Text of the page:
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KIT REVIEW


Revell of Germany #03928
Heinkel He 219A-0/A-2 -- 1:32 Scale



From the P-61 Black Widow to the Bf-110G-4 and the Nakajima Gekko, WWII-era nightfighters hold a special allure.  Perhaps their unique and dangerous missions, embodiments of technological innovation, or unique appearances grab the scale modeler’s eye and imagination.  Of all the WWII nightfighters, the He 219 Uhu might be considered the pinnacle of the German effort in this specialized niche of aerial warfare.  Tamiya issued a definitive 1:48 scale He 219 in 1997, and in 2012 and 2013, Revell of Germany and Zoukei-mura, respectively, released 1:32 scale He 219s.  The latest large-scale kit of the big nightfighter is Revell of Germany’s He 219A-0/A-2.  A review sample recently landed on the Detail & Scale review bench, and here, we take a close look at this kit.      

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The strategy underlying Allied bombing of Germany during the Second World War involved the USAAF conducting daylight raids while the RAF opted for visual stealth and struck principally under the cover of darkness.  The need to detect, intercept, and thwart the nighttime raiders was clearly a high priority for the Germans.  The Luftwaffe began to fit some of its heavy fighters and light bombers, such as the Do 217, Ju 88, and Bf 110, with primitive radars allowing them to find and attack targets in darkness.  Yet, what could be argued as the definitive German nightfighter suffered an unnecessarily protracted and painful developmental process largely driven by an long-standing political rivalry and in-fighting between the contentious and autocratic Erhard Milch, who managed aircraft construction for the RLM (German Aviation Ministry), Josef Kammhuber, commander of the German nightfighter forces, and Ernst Heinkel, the manufacturer.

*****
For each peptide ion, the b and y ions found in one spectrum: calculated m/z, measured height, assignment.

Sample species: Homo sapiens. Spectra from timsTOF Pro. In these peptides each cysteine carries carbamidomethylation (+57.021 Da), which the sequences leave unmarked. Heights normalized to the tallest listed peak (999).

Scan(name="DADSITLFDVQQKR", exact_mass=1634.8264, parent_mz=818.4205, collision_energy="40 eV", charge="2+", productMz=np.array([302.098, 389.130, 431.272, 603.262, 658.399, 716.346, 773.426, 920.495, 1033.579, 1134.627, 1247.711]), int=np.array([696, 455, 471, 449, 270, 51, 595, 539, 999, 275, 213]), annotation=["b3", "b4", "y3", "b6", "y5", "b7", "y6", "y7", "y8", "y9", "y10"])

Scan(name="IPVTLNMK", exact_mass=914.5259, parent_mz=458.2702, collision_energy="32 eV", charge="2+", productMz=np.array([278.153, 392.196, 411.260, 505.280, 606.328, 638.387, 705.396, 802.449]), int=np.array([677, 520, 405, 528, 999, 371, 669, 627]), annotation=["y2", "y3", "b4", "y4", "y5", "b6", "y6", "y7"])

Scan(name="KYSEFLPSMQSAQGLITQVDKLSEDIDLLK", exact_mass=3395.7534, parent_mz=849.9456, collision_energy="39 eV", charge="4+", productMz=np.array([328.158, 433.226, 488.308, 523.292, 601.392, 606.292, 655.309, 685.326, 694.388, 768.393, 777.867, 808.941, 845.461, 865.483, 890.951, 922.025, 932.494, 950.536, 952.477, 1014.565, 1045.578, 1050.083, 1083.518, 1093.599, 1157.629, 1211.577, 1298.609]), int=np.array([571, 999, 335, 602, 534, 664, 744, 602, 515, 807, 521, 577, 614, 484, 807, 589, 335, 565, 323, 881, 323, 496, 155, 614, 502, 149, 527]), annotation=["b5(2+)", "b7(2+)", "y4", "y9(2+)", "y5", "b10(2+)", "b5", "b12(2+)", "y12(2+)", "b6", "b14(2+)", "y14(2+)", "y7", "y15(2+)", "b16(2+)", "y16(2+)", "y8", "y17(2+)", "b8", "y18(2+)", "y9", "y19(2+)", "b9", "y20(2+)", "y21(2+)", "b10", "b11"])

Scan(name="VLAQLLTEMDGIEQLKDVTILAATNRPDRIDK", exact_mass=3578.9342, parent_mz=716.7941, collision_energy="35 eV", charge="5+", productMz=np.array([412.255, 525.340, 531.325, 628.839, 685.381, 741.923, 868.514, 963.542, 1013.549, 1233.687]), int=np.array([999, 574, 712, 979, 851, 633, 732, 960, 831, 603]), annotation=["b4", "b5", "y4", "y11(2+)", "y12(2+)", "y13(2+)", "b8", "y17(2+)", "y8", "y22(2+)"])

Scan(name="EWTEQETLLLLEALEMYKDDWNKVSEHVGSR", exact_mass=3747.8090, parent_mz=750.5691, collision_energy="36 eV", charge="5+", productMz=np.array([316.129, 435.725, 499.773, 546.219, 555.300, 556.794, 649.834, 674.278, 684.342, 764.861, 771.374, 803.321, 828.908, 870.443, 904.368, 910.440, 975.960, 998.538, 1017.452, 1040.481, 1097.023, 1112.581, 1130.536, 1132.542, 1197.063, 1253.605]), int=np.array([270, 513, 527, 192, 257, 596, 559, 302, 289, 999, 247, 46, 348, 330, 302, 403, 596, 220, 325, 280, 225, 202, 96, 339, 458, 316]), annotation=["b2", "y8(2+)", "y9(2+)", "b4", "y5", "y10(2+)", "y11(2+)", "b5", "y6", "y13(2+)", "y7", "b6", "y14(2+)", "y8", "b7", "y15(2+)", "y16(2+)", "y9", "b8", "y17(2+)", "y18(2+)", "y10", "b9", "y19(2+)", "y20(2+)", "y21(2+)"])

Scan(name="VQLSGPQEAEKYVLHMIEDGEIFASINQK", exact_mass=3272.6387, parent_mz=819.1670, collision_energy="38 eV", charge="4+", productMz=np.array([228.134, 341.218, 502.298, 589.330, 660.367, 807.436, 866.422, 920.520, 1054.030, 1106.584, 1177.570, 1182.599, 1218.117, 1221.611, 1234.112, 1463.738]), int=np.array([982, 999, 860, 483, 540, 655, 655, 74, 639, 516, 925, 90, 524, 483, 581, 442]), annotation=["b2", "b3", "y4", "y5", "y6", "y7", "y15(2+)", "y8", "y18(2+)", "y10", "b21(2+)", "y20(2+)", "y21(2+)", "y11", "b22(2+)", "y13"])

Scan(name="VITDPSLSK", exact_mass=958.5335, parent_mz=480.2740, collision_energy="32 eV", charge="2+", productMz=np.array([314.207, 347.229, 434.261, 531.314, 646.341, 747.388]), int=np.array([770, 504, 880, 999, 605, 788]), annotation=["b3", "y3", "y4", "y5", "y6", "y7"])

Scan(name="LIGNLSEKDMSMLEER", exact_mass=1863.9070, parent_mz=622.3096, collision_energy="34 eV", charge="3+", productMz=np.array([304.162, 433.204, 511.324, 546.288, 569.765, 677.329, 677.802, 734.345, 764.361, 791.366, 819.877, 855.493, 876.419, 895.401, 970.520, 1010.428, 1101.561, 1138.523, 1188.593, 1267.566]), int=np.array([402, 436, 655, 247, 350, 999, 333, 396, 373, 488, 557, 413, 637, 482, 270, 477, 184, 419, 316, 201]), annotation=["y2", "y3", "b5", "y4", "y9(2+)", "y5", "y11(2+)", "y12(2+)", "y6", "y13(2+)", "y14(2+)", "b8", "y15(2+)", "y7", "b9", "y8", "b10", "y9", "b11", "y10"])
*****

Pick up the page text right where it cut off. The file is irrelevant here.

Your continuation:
The story of the He 219 started in the 1940 with Heinkel’s high-speed P.1055 bomber project.  This advanced design featured a pressurized cockpit, dual ejection seats (the first planned for combat aircraft), tricycle landing gear, and the experimental dual-crankcase DB 610 "power system" engines that promised a maximum speed of around 470 MPH.  This design was rejected as too risky, and subsequent refined designs were again dismissed in 1941.  With Kammhuber’s increasingly urgent need for nightfighters, the P.1055 became the P.1060 and incorporated the DB 603 powerplant.  The RLM again rejected the nascent He 219 in favor of new Ju 88 and Me 210 nightfighters.  Arguably, Milch had it out for this airplane and Heinkel in particular.   

Yet, Ernst Heinkel was so sure of the design that he put up his own money to build a prototype that was completed in early 1942.  Delays with the DB 603G engine prevented its first flight until November 1942.  This heavy fighter was a beast – tough, very fast, and unquestionably deadly.  It was armed with a pair of MG 151/20 20 mm cannons in the wing roots with four more MG 151s mounted to a ventral fuselage tray (a direct hit with only four or five 20mm rounds could bring down a bomber).  It also featured rearward-facing defensive machine guns.  Upon seeing the prototype, Kammhuber was so impressed that he immediately ordered it into production.  Milch was enraged, and he retaliated by cancelling the program (again) and personally went after Kammhuber’s job, but delays with the Ju 388 meant there was only one choice to fill in the gap.  The He 219 was inevitably put into production.